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Flipping the Paradigm: Applying a Solution-Focused Approach to Being Active

Remember that any exercise is better than no exercise. – Anonymous

Pisgah National Forest in the mountains of Western North Carolina. It was a beautiful hike to the falls!

Welcome to week 2 of our 7-week series on applying a solution-focused approach to the AADE7 Self-Care Behaviors for managing diabetes. Last week we shared about taking a solution-focused approach to Healthy Eating – you can read it here.  Today we’re focusing on  Being Active. Being active can take many forms, from simply moving more during the day to intentional bouts of exercise. You can also find ways to incorporate fitness through activities that bring you pleasure or joy (such as our beautiful hike to the falls pictured above).  

As a refresher, the AADE7 is a framework for organizing diabetes self-management education and support, as well as for identifying key areas for behavior change to manage diabetes. The 7 core behaviors are:

Our series is focusing on “flipping” the conversation from a “problem focused” (traditional medical) approach to a solution-focused conversation. 

AADE7 Self Care Behavior #2: Being Active

“I hate to exercise” may be a familiar comment heard by many diabetes care and education specialists (DCES). (In fact, it’s the title of a great book too, The I Hate to Exercise Book for People with Diabetes) For those who are challenged to fit physical activity into their day we feel empathy and understanding because some days it’s a challenge for us too! Life happens! 

Some people are born athletes. And physical activity may always be a priority them. If you fall into that category, you might find it hard to understand the challenges other people face with being active. If you can relate, try to take a step back, and think of something that is really challenging for you to engage in. Then try to keep that frame of reference when you’re talking about being active with your clients.

Beyond lack of enjoyment in exercise, finding time to fit physical activity into a busy, challenging day, can also be hard. As DCES’s, solutions that we may generate and propose to others, may not always be realistic. Using solution-focused talk, together, we can help clients identify what they like, and what makes sense to them. We can also guide them in identifying things that make them happy, and find existing strengths. From there, we can help them create opportunities to be active.

It’s important to take care to refrain from “all or nothing” thinking, described by Adam Brown in his book Bright Spots and Landmines (we interviewed Adam here). We need to help clients take small steps towards a more active lifestyle and acknowledge their success, even if it doesn’t align with our thinking of what being active means. Let’s flip the focus of the discussion and help people feel successful and recognize their strengths.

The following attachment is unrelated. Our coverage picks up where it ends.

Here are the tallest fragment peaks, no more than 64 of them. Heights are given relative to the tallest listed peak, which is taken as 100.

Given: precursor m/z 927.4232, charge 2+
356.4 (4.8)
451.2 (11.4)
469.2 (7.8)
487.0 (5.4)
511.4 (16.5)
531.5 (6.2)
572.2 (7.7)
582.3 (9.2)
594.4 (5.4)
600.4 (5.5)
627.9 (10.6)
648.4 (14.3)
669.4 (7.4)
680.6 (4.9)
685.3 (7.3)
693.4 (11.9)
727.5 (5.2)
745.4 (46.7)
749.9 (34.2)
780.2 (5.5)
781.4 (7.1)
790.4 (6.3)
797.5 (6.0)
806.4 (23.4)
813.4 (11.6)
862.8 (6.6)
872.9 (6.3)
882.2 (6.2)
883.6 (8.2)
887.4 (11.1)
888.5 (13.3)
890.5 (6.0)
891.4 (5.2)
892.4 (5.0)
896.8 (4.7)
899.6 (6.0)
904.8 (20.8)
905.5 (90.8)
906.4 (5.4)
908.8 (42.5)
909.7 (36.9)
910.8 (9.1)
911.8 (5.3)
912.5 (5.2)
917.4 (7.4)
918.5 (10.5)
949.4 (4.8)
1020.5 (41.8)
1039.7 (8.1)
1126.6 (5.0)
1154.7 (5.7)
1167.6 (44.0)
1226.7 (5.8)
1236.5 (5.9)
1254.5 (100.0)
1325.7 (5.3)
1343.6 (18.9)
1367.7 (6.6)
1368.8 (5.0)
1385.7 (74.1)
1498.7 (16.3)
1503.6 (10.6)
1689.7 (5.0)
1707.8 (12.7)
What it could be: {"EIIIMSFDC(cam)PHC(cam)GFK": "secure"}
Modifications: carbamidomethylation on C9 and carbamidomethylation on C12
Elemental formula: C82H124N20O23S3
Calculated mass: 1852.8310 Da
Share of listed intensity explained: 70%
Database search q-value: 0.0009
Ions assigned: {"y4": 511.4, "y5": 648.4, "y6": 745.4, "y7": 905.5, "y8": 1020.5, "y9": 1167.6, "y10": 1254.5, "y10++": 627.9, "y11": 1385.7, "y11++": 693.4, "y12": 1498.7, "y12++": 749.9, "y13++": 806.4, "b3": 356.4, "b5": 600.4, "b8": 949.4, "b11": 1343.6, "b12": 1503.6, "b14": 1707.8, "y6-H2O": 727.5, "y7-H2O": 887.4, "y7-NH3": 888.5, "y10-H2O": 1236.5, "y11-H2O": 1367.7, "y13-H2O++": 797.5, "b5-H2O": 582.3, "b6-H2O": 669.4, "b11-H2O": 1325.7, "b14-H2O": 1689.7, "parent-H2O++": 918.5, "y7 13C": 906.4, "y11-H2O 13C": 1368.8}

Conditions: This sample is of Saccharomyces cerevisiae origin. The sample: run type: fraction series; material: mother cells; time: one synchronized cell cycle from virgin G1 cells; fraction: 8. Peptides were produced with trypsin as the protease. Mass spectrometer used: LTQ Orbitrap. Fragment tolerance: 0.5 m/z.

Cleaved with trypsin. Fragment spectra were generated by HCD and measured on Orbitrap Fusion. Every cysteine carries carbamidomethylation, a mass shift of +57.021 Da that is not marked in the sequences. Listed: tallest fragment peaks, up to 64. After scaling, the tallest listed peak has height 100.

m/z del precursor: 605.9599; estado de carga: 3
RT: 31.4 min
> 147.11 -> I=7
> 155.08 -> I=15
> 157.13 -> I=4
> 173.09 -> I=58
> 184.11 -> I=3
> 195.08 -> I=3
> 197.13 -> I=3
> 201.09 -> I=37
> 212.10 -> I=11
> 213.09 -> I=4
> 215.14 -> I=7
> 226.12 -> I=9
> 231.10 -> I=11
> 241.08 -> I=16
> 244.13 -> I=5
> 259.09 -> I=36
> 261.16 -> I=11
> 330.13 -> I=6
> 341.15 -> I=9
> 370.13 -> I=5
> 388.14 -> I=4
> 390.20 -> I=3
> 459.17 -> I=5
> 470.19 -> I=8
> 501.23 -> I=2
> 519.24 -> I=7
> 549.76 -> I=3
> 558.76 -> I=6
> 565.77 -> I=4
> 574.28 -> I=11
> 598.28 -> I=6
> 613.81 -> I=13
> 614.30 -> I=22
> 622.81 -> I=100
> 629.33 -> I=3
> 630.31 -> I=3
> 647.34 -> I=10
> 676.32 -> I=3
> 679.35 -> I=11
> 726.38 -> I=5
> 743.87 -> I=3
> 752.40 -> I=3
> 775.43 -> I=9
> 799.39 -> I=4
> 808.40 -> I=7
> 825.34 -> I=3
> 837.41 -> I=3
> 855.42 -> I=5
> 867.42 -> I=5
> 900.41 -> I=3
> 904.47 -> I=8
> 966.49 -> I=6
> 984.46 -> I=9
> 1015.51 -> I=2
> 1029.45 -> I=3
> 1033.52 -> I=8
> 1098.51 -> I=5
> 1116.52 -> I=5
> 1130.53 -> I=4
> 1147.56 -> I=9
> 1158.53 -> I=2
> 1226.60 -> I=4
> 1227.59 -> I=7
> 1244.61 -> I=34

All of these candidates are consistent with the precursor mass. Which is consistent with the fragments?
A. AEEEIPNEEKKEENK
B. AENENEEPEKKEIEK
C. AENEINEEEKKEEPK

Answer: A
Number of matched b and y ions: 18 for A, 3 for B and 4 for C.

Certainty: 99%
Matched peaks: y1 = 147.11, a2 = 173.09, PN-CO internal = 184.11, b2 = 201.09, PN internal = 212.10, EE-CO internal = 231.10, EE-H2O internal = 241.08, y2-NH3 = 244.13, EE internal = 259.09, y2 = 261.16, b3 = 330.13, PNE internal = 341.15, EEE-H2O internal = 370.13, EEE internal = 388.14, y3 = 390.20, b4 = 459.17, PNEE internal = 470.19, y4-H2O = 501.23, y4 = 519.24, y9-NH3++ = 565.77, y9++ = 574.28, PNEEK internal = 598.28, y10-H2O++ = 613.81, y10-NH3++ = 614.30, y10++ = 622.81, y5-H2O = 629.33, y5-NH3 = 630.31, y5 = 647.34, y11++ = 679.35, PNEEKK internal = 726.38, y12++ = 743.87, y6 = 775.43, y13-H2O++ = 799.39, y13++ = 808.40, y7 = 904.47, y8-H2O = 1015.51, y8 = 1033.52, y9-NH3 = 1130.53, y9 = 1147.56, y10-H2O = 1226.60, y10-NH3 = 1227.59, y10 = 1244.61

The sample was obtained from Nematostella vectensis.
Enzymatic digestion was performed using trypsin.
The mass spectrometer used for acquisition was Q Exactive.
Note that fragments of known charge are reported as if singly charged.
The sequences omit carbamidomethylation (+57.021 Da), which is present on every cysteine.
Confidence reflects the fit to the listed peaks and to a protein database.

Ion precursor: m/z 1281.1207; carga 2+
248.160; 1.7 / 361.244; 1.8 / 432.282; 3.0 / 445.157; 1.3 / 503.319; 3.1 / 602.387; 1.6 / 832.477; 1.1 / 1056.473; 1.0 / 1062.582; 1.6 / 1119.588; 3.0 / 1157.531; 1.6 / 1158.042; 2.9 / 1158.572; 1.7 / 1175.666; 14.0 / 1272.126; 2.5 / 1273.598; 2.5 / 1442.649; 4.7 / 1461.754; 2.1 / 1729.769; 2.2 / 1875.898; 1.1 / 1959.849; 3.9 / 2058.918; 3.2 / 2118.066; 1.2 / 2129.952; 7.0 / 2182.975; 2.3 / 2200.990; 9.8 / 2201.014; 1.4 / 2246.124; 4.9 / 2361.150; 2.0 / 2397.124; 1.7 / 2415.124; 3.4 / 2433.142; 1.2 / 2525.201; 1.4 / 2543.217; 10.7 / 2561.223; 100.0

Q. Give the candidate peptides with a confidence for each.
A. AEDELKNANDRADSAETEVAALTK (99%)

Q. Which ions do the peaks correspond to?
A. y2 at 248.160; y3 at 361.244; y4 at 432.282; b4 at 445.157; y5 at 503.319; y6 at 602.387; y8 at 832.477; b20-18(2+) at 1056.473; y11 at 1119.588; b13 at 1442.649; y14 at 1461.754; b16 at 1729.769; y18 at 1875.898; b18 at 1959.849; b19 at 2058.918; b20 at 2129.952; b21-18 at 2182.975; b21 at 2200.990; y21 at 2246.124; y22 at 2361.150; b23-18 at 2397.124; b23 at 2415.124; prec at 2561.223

Deb and Diana (Deb’s daughter) hiking in the Dolomite Mountain Range in Northern Italy

Instead of focusing on what is not working well or what is “wrong”, here are 3 illustrations of how to flip the conversation:

Try this: I know how hard it is to have a job where you sit at the computer all day. Tell me more about your office and work setting. Let’s think of some ways you can increase your movement and get you up from your chair. 

Instead of this:  Did you know sitting is the new smoking, sitting all day is going to kill you. You need to move more.

Try this: You mentioned you’ve been using the MapMyWalk app on your phone. How has this helped you be more active? What else can you do to be more active?

 Instead of this: You’re using the MapMyWalk app but you still not getting 10,000 steps a day.

Try this: When you’ve been successful adding physical activity into your schedule, what did that look like? How did you do it? How can you do more of that?

Instead of this: You’re falling short of the goal of getting 150 minutes of exercise each week..

Focus most of the time and energy on thinking about and discussing what is already good, effective, and successful.

During a solution-focused conversation, the DCES’s focus is on discussing and exploring what is already working, is effective, and is successful, then leveraging that to identify solutions, rather than focusing on past problems. 

When you meet again, here are 3 follow-up questions to try:

  • How were you able to focus on solutions to try to fit fitness into your schedule?
  • What kept you on track toward achieving your activity goal? 
  • What was different about the days you were able to be more active?

We’ll challenge you each week to try incorporating some flips into your conversations and let us know what impact they have.

Join us next week as we discuss a solution focused-approach to Healthy Coping!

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If you are a health care professional and interested in learning more about our solution-focused practice and approach, when you subscribe to our blog, we’ll send you in return a FREE resource of 10 Solution-Focused Questions to start a solution-focused discussion with your clients. 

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